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Tangled Roots Community Art Fellows Project invites people ‘Home’

“Home is a place that I leave, and the place to which I return. The invitation to leave is as strong as the call to return, and in that movement, I consider home to be the journey itself.”

Nick Carswell, musician, film maker, webmaster.


Nick Carswell is one of seven artists selected in the summer to participate in the Jewish Community Center’s second annual Community Art Fellowship Project, presented in partnership with the InterUrban ArtHouse. Their visual art and performances will be presented to the community at the Jewish Community Center (The J) on Sunday, Dec. 7.

There is no charge for the event, which begins at 12:30 p.m. with the opening of the exhibition and a reception. At 1:30, the program will move into the White Theatre for performances and an artist dialogue with the audience. 

The Project’s topic last year was rebellion, and Coordinator Jill Maidhof sought to offer something completely different in 2014. “In the spring, I heard a TED talk by writer Pico Iyer whose books and essays deal with crossing cultures. He spoke beautifully on the subject of home, and I knew it would be perfect for the Fellowship — a theme that resonates in some way with everyone and is of particular interest to the Jewish people.”  

Thus in the summer and fall of this year, Carswell and six of his colleagues in the art community gathered in an intellectually serious but non-religious setting to explore Jewish sources on the topic of home in preparation for creating individual and collaborative expressions on the topic. Directing the educational component of the program was Annie Glickman, longtime educator in the Florence Melton Adult Mini-school. Meeting with the group, she introduced texts and visual representations on topics ranging from the idea of a Jewish homeland to that of leaving home to find a home and the respective roles of men and women. A highlight was visiting the home of Ellen Chilton, purveyor of fine Judaica, where she and Leslie Mark discussed hiddur mitzvah, beautifying or enhancing a mitzvah as it relates to Jewish ritual items in the home.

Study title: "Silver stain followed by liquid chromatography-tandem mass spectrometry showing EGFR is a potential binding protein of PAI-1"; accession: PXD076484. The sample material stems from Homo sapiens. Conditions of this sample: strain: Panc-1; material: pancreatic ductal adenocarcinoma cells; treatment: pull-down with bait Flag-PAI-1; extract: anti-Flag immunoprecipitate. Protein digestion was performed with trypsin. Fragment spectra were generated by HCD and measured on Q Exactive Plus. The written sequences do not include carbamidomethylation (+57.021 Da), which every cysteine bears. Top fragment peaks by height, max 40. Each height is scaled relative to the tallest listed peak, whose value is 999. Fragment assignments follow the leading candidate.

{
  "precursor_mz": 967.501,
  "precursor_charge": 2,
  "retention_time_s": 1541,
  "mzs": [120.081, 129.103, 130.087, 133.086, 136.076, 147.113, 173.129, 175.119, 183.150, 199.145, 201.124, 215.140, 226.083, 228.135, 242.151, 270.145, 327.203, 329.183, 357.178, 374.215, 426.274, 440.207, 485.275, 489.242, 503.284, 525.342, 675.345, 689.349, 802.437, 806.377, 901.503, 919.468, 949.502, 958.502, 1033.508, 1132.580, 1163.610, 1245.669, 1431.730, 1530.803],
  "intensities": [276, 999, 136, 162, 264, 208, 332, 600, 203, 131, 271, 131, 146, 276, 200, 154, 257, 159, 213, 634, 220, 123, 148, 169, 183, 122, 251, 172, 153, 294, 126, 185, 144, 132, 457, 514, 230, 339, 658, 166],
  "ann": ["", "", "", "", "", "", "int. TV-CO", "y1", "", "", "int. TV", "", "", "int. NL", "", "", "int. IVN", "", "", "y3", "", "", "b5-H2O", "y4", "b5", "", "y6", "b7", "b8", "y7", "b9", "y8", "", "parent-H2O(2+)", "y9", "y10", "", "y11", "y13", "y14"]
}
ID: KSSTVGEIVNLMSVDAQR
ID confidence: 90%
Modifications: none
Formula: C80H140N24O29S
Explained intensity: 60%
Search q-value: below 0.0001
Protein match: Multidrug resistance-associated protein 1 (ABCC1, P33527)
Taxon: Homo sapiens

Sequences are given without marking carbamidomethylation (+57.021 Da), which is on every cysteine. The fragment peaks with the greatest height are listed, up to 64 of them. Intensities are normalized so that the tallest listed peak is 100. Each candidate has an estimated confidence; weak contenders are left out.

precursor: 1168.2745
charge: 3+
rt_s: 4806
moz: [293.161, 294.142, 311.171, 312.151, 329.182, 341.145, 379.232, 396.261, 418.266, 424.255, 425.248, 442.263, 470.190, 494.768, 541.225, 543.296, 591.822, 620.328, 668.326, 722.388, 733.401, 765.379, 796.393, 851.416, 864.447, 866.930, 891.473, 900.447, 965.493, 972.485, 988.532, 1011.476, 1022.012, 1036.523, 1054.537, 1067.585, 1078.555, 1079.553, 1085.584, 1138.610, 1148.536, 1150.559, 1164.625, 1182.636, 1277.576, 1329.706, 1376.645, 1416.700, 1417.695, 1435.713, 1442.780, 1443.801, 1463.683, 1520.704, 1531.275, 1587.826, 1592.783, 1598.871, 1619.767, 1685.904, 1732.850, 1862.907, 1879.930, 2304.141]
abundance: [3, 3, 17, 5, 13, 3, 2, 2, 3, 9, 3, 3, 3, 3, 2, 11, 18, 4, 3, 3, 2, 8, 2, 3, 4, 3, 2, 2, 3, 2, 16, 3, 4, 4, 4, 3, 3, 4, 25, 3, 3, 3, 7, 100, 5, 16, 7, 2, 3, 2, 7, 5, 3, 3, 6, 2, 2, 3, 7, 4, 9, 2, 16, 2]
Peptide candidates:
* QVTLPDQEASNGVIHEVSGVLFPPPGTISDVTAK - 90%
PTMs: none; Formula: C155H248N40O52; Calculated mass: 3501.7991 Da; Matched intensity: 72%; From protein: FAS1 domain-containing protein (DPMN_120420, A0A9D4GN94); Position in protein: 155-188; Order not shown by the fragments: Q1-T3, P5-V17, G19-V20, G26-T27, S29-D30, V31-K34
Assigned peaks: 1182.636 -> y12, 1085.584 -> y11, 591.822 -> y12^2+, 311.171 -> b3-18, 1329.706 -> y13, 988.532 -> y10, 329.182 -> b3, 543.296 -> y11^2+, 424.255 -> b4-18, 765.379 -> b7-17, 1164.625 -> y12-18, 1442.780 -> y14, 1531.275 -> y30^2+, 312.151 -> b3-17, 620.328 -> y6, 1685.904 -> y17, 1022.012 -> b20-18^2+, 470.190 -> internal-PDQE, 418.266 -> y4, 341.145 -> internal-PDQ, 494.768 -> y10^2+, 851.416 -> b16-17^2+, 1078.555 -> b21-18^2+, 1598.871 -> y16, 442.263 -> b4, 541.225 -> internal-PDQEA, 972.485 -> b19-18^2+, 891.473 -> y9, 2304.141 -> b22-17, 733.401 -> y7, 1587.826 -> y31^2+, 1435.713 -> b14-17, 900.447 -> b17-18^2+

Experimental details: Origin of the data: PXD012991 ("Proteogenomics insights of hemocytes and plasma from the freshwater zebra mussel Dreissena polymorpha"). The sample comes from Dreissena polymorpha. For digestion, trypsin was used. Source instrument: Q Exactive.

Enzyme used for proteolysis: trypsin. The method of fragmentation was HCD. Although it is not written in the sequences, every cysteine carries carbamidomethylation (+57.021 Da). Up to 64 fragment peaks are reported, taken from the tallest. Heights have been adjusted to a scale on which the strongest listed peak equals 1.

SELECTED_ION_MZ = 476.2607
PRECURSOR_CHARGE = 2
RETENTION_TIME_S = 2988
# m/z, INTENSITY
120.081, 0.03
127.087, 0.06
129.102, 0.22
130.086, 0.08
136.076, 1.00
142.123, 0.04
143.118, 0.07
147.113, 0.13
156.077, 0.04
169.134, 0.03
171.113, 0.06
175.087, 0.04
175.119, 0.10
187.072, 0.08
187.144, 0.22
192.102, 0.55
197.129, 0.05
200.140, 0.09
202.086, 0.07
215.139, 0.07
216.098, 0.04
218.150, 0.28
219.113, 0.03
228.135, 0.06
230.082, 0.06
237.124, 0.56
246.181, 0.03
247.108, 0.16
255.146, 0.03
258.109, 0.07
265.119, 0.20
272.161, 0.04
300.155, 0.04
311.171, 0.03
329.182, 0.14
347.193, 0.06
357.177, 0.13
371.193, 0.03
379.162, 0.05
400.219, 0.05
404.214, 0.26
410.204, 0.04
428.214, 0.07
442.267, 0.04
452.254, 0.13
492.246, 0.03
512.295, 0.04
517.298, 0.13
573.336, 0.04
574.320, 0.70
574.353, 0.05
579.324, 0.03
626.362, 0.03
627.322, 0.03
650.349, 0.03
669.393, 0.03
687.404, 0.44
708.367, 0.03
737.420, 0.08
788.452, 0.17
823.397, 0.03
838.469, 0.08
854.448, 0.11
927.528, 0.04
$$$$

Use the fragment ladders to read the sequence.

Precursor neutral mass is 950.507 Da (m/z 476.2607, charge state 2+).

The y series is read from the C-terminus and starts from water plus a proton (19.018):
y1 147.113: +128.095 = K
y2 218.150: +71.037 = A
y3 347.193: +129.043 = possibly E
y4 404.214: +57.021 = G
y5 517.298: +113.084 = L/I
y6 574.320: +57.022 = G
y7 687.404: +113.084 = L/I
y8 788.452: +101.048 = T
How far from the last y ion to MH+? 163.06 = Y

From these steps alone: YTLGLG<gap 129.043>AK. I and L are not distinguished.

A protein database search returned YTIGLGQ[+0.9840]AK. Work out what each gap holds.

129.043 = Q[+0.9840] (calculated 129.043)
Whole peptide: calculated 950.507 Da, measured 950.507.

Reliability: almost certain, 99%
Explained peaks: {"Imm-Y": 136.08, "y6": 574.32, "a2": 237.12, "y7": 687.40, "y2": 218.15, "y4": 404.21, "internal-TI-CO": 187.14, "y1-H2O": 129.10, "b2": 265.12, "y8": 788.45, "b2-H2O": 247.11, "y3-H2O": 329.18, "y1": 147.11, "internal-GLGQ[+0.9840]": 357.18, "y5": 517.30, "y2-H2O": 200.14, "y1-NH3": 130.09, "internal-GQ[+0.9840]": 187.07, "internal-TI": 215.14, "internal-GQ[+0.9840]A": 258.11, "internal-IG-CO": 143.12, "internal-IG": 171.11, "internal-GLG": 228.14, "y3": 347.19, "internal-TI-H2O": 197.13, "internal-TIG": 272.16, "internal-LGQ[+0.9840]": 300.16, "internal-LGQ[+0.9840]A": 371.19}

It was made clear to the Jewish and non-Jewish group that the discussions led by Glickman were to inform but not dictate their work. The J wasn’t seeking a “Jewish” exhibit; “rather,” says Maidhof, “we told the artists that we were striving for a deeper understanding of how our roots tangle non-violently, even appreciatively, around issues which touch each us.”

Glickman agrees.

“We encouraged challenges and spirited discussion. Our conversations were immeasurably enhanced by the diversity of race, religion and personal histories.” 

Participating in addition to Carswell are painter and fabric artist Nedra Bonds, multimedia artist Lorrie Crystal Eigles, performance artist Sheri “Purpose” Hall, muralist Kwanza Humphrey, media artist and film maker Mikal Shapiro and paper cutter Bridey Stangler. In addition to including an emerging artist this year (Stangler), the decision was made to engage Stephanie Finkelstein as a fellow with the responsibility of curating the exhibition. Most of the artists were, for the second year, selected by co-presenter InterUrban ArtHouse. 

“Our partnership with The J, now in its second year, is an important one for InterUrban ArtHouse,” says Director and Founder Nicole Emanuel, who as an award-winning artist participated in the Project last year as a fellow. “We’re still a relatively new non-profit in Johnson County, seeking to be a place where artists and creative industries can work and prosper. We bring the expertise and connections within the art community that The J needs to offer high quality cultural programs, and The J enables us to extend our reach to new audiences.” 

Those connections include the Johnson County Library system, which offers an Art in the Stacks program featuring works of art in neighborhood branches. InterUrban ArtHouse is coordinating three months of exhibitions, and by sheer coincidence, home is an upcoming theme. Both Emanuel and Maidhof seized the idea — a “no-brainer,” they said — to include the Tangled Roots exhibition, and Maidhof requested a library far from The J. 

The Tangled Roots exhibition will be on display in the Galleria of The J through Dec. 31. In January, parts of it may be seen in the Lackman Library in Lenexa.